I like Pope Francis.
I like his pastoral approach—even when, like all of us, he sometimes falls short with an intemperate remark. I love his vision of the Church as a field hospital, offering the healing love and mercy of Christ to all who open themselves to it. And, while I may at times differ with his prudential judgments about how best to get there, I am grateful for his emphases on uplifting the poor, promoting world peace, and providing stewardship for God’s earth.
And I revere him as the vicar of Christ on earth.
So this is painful for me to write.
But I am deeply troubled by the Holy Father’s continued silence on the brutal, systemic, and ever-widening human oppression that is the very essence of the Chinese Communist regime.
Add to that the regime’s menacing threats to Taiwan, its pursuit of world domination through military escalation, efforts to control technology, manipulation of the global economy, and its coverup and dishonesty after unleashing the devastating, worldwide COVID pandemic—and it becomes readily apparent that the greatest and most immediate existential threat to humanity is this brutal, aggressive, totalitarian gulag of a nation.
Yet Rome is silent.
As 1.8 million Uyghur Muslims are imprisoned in camps, forced into slave labor, and subjected to beatings, starvation, gang rapes, torture, political indoctrination, and forced sterilizations, Vatican protest is barely audible.
This “genocidal” oppression, as the Washington Post put it, has been condemned as a “crime against humanity” by the U.S. Holocaust Memorial Museum, and as “one of the most egregious human tragedies since the Holocaust” in a statement of protest signed by some 76 faith leaders from around the world.
But not by the leader of the world’s more than one billion Catholics.
For years, China has carried on a grisly practice of live, forced organ harvesting and organ trafficking, “parsing out heart, liver, lungs and kidneys for resale like so many used car parts,” according to China expert Steven Mosher, who also first exposed the regime’s forced abortion brutality. Despite Chinese government claims, in 2019 a yearlong investigation by an independent, London-based people’s tribunal found “no evidence” that the inhuman organ harvesting, which particularly targets political prisoners, Falun Gong practitioners, and now Uygur Muslims, has been stopped.
Yet, in 2018, Bishop Marcelo Sánchez Sorondo, head of the Pontifical Academy of Social Sciences, asserted that the Chinese government had “accomplished the reform of the organ donation system.” Incredibly, given all of China’s barbaric human rights abuses, Bishop Sorondo proclaimed that “Right now, those who are best implementing the social doctrine of the Church are the Chinese.” (My emphasis)
As China has crushed Hong Kong pro-democracy protests and imposed a “national security law” designed to suppress dissent through draconian prison sentences, we have heard no strong condemnation from the Vatican—including, as the Wall Street Journal’s William McGurn reported, when Jimmy Lai, “not only Hong Kong’s most well-known champion of democracy,” but “also its most prominent Catholic layman,” was jailed last December.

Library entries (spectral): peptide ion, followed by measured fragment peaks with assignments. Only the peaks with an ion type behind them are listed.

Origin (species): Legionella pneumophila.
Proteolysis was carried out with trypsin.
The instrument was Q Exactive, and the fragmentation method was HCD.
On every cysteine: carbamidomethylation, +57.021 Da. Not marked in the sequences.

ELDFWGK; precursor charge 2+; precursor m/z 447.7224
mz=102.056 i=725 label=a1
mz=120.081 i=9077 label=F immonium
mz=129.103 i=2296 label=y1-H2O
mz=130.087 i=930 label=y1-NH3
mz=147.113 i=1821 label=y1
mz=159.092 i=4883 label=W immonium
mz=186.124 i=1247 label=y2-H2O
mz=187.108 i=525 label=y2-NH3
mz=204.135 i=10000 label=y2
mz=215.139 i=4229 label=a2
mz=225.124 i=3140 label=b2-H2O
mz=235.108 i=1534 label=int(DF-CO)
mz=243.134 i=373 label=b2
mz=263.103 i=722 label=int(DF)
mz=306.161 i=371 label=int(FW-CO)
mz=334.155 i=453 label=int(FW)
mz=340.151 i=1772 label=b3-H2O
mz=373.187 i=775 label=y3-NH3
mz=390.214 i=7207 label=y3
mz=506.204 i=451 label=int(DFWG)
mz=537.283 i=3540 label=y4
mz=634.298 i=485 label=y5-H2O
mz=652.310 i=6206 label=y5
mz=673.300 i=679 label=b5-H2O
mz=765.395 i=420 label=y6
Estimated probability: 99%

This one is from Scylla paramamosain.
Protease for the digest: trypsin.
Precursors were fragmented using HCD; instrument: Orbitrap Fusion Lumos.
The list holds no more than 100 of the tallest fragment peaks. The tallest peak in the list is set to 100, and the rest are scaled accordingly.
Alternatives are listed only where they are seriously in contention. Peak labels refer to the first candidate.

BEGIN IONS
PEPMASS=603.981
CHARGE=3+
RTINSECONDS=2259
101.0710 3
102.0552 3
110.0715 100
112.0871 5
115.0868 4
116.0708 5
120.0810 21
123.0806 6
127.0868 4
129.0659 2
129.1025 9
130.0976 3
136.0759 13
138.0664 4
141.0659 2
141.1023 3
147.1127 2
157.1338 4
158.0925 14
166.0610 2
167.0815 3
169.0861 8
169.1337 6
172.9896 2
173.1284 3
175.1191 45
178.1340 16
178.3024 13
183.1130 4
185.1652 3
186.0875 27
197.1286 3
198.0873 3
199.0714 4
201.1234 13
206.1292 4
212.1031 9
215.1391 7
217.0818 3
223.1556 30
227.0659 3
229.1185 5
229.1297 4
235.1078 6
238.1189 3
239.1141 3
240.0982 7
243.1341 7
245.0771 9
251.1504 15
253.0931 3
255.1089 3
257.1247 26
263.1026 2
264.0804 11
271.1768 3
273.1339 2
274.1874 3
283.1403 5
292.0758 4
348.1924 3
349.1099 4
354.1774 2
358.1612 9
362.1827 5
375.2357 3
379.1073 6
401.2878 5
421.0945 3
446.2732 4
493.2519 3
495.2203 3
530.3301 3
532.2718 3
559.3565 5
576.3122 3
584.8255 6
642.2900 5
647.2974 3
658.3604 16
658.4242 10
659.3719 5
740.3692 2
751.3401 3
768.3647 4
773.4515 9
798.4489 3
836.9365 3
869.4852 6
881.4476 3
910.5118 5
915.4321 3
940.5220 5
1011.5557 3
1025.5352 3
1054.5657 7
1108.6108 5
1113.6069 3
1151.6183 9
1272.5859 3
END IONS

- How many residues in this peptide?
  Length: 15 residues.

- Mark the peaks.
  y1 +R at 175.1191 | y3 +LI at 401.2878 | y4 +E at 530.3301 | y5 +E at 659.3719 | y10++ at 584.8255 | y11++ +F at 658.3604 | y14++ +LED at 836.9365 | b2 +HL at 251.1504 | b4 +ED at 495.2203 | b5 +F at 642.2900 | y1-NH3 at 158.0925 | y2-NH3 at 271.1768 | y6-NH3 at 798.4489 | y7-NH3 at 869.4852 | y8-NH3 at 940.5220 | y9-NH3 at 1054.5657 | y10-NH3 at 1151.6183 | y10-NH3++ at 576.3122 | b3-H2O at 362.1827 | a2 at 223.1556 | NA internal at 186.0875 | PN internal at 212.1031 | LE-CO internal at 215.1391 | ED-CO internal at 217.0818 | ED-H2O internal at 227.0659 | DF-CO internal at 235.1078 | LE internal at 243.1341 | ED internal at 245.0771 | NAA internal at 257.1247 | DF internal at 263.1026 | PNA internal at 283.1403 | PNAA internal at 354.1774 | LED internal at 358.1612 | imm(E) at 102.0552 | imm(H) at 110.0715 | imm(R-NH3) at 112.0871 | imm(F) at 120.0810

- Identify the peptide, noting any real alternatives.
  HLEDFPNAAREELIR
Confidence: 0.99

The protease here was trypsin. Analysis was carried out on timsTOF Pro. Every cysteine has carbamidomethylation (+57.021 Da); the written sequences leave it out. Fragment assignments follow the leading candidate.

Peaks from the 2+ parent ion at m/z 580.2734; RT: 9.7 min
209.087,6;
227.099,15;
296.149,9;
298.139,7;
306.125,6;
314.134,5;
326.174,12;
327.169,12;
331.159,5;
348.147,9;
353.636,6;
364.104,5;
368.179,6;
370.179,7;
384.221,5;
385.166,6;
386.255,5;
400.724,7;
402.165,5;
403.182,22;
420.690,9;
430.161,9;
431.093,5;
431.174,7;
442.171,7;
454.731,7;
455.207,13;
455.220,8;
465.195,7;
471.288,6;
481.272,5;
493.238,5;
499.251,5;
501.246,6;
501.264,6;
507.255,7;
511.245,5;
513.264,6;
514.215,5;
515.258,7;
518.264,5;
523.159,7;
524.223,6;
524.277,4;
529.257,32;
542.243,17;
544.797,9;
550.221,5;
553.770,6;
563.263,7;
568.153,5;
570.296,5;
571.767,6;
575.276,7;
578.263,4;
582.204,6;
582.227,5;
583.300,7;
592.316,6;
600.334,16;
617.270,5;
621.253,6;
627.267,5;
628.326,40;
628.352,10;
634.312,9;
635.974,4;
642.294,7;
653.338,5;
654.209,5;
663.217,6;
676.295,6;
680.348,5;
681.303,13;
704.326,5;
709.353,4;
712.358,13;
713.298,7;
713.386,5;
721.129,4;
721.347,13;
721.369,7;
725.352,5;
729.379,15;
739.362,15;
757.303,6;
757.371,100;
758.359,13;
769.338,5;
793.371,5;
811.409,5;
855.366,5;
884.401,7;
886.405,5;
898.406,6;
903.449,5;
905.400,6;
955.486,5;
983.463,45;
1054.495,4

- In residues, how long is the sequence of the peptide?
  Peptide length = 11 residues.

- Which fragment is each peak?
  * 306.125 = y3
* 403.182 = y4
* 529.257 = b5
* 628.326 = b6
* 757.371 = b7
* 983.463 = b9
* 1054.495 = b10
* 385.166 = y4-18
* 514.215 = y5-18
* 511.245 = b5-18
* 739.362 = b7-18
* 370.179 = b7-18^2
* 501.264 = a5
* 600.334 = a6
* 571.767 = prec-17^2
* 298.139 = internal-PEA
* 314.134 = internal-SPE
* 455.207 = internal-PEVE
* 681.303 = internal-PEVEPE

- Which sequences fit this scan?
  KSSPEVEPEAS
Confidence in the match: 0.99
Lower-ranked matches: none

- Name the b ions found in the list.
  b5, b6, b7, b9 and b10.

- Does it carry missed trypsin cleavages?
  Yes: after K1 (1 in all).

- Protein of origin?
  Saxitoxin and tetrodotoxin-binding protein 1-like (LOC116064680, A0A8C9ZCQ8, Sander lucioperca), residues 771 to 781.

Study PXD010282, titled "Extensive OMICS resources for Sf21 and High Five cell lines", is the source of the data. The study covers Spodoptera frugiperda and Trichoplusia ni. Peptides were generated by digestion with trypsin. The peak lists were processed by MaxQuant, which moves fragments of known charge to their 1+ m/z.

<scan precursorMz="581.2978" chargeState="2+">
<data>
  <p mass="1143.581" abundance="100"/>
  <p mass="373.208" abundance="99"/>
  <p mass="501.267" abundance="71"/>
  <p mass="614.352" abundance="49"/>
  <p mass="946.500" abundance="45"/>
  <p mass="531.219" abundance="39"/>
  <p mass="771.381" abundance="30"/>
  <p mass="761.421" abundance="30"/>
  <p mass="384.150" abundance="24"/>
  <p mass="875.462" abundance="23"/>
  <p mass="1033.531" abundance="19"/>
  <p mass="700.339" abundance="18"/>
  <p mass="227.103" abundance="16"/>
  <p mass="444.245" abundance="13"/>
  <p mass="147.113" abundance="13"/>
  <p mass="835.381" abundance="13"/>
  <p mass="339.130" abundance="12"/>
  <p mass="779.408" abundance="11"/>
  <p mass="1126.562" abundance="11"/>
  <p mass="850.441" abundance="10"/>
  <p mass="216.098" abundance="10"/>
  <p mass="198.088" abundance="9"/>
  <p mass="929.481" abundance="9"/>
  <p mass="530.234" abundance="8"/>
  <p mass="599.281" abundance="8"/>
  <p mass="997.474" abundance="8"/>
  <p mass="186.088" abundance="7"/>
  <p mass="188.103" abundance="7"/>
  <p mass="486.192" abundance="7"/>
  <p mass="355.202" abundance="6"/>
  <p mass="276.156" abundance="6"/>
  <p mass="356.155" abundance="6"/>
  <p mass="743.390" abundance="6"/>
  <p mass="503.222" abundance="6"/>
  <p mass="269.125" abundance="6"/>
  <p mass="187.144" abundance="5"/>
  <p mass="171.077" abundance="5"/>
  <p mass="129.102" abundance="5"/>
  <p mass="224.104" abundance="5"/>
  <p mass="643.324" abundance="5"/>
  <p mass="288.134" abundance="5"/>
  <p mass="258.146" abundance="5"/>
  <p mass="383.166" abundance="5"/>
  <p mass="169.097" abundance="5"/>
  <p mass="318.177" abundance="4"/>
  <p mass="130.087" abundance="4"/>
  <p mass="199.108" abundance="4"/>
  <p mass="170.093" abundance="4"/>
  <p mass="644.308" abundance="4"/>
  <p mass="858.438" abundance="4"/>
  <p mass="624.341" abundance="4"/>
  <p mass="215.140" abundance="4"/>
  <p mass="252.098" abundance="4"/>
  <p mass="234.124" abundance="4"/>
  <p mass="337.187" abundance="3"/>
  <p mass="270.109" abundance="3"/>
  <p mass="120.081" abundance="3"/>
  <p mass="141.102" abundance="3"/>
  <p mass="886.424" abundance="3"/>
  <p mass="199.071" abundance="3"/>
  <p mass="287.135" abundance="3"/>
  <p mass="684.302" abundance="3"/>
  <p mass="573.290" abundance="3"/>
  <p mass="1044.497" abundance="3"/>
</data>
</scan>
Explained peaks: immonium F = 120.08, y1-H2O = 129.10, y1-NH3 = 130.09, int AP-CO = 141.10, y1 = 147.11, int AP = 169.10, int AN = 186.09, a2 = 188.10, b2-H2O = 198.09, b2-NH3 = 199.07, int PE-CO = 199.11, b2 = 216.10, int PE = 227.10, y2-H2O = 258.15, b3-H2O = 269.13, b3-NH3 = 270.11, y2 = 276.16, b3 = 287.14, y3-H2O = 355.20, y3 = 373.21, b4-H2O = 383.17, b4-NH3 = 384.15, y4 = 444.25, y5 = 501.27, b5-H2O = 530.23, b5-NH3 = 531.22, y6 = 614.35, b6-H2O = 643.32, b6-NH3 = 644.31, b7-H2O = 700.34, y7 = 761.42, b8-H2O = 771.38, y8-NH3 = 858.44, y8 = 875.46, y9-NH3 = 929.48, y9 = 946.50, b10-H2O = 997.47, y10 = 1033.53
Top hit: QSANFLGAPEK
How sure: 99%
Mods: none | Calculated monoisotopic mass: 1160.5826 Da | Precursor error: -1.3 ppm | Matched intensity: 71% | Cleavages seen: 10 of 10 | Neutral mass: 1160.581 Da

Lai’s arrest “provoked condemnation” from journalists, political figures, and human rights activists worldwide. But not from Pope Francis.
“At a moment when he and his family most need their shepherd,” McGurn lamented, “Pope Francis is MIA.”
Why? Surely, despite the Vatican’s controversial and largely secret agreement with the Communist government, Church leaders would not remain silent while others are being persecuted, in order to protect Catholics and the Church from persecution.
And even if that were the case, it is not working. Human rights advocate Dr. Ewelina Ochab, writing in Forbes last month, cited this from the 2021 report of the United States Commission on International Religious Freedom:
“Despite the Vatican-China agreement on Bishop appointments, Chinese authorities continued to harass, detain, and torture underground Catholic bishops—such as Cui Tai and Huang Jintong—who refuse to join the state-backed Catholic association.”
“The government also continued to demolish both Catholic and Protestant church buildings and crosses under its ‘sinicization of religion’ campaign.”
“Two years on,” then-U.S. Secretary of State Mike Pompeo commented last September, “it’s clear that the Sino-Vatican agreement has not shielded Catholics from the party’s depredations.”
And it will only get worse, predicts Ochab, for all religious believers in China.
“Considering the current trends of persecution of religious groups in China,” she wrote, “it is expected that China will soon be…competing with North Korea as the worst place to live as a Christian. The same applies to other religious groups. Further restrictions of the right to freedom of religion or belief, in all shapes and forms, are expected.”
“The Chinese people,” Pompeo implored, “need the Vatican’s moral witness and authority in support of China’s religious believers.”
As McGurn wrote, Francis’ silence would be more understandable if he were in the tradition of some past popes who were reluctant to involve themselves in worldly affairs, even those with compelling moral implications.
But this pope has rarely hesitated to speak out forcefully, on issues ranging from his negative view of capitalism, to the urgency of combating climate change, to welcoming immigrants, or opposing abortion and gender ideology.
Now the world, and the people of China, Hong Kong, and Taiwan, need his moral voice crying out against the unspeakable evils of Chinese Communist oppression and aggression.
Instead, from the Vatican—to borrow from 1970s pop singer Don McLean—not a word is spoken; the church bells all are broken.
Or so it would seem.